The long awaited railway linking to Rwanda to neighboring countries is expected to give relief to traders catering for expensive cost of land cargo transport.
The railway on Rwandan side will follow the lowland through Ngoma, Kirehe, Bugesera and Kicukuro districts.
Sources reveal that Rwanda is required at to pay US$4,990 per single container carrying 25,400 kgs. Once completed, the railway anticipates reduced transport costs by 40% hence positively impacting on Rwanda’s imports and exports.
Among others, the project will be impactful particularly for Rwandan traders considering the fact that 70% of Rwanda’s imported or exported cargos are transited through Dar es Salaam Port.
Discussions for the construction of Isaka-Kigali railway began in 2000 but implementation phase had not yet materialized until 2015 when President John Pombe Joseph Magufuli took office.
Agreements to construct the 532-railway initially expected to be completed at a cost of US$ $ 3.6 billion were signed on 9th March 2018.
On the side of Rwanda, the 532-km railway will pass through Rusumo border to Kigali city (at headquarters of Dubai Ports in Kicukiro). There will be an extra 18-km part of the railway leading to Bugesera International Airport.
The railway on the side of Rwanda will be 138 km with the rest of 394 being on Tanzania side.
Of the total US$ $3.6 billion estimated cost; Tanzania shall meet US$ 2.3 billion while USD $ 1.3 billion is required on Rwanda side.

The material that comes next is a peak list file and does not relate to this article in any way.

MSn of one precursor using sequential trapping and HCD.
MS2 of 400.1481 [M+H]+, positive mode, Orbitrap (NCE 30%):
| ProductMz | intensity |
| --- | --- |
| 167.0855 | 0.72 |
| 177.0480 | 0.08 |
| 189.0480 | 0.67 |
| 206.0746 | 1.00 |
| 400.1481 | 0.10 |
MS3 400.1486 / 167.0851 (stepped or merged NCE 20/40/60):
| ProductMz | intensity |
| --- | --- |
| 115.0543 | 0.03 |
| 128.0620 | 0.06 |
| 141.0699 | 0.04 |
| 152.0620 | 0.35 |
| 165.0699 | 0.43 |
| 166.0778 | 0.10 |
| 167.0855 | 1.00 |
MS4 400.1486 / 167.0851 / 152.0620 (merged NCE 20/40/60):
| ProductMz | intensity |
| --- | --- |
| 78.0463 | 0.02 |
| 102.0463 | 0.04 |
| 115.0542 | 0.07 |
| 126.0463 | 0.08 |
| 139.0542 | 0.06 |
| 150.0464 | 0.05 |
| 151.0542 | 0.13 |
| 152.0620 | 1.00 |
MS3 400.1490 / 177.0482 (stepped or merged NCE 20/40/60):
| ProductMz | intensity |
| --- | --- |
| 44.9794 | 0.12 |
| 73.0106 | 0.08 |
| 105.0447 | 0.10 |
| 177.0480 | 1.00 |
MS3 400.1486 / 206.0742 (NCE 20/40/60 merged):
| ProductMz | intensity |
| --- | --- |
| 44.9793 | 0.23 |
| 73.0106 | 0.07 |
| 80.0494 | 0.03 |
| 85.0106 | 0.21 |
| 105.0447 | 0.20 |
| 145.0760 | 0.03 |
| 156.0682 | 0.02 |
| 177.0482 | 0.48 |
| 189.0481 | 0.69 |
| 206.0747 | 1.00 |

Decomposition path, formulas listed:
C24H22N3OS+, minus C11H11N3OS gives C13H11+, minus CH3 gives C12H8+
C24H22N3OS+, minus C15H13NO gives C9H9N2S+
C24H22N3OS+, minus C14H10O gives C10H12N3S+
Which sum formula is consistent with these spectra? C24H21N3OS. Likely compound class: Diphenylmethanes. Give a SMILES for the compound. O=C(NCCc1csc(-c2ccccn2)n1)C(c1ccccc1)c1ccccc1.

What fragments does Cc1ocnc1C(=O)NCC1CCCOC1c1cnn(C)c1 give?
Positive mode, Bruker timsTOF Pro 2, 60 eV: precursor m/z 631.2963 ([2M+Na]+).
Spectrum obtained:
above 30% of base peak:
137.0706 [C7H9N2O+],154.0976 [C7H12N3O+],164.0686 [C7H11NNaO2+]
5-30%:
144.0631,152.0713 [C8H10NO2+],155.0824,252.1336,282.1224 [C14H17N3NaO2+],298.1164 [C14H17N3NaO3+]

Patrick Emile Baganizi, the Deputy Director General at Rwanda Transport development Agency (RTDA) recently told IGIHE that the railway will improve efficiency and fast track transport of goods imported to the country.
“Both heads of state promised these infrastructures to citizens to put us out of seclusion because Rwanda is a landlocked country with inter-country trade relying heavily on road transport means,” he said.
Baganizi explained that Rwanda will reap big from cargo transport, reduce freight cost, promote economy and facilitate smooth trade between countries.
“Construction of the railway seems expensive at the beginning but it presents huge and long-term benefits over the years,” he underscored.
Baganizi revealed that preparations are underway even though the beginning construction activities have not yet started.
“We are erecting landmarks at the anticipated railway’s demarcations. The process also involves property valuation to estimate how much expropriation will cost,” he noted.
As Baganizi said, the study plan has been completed awaiting resources mobilization before laying the foundation stone.
“Resources mobilization is underway so that we can embark on execution phase. The fact that Rwanda has a hilly topography cannot halt our progress because there are other mountainous countries that successfully completed railways. We will also manage to do so when resources are available,” he stressed.
So far, landmarks for Isaka-Kigali railway passage have been erected from Rusumo to Ndera in Kigali city.
It is expected that the railway will be expanded to the democratic Republic of Congo (DRC), once the country’s request is approved.
Construction of the railway is underway on the side of Tanzania.
Apart from Isaka-Kigali railway, Rwanda also joined Northern Corridor countries including Kenya, Uganda and South Sudan for the implementation of a $13.8 billion flagship railway project that links Mombasa to Kigali and the railway expected to dramatically boost East African’s position as a regional economic hub.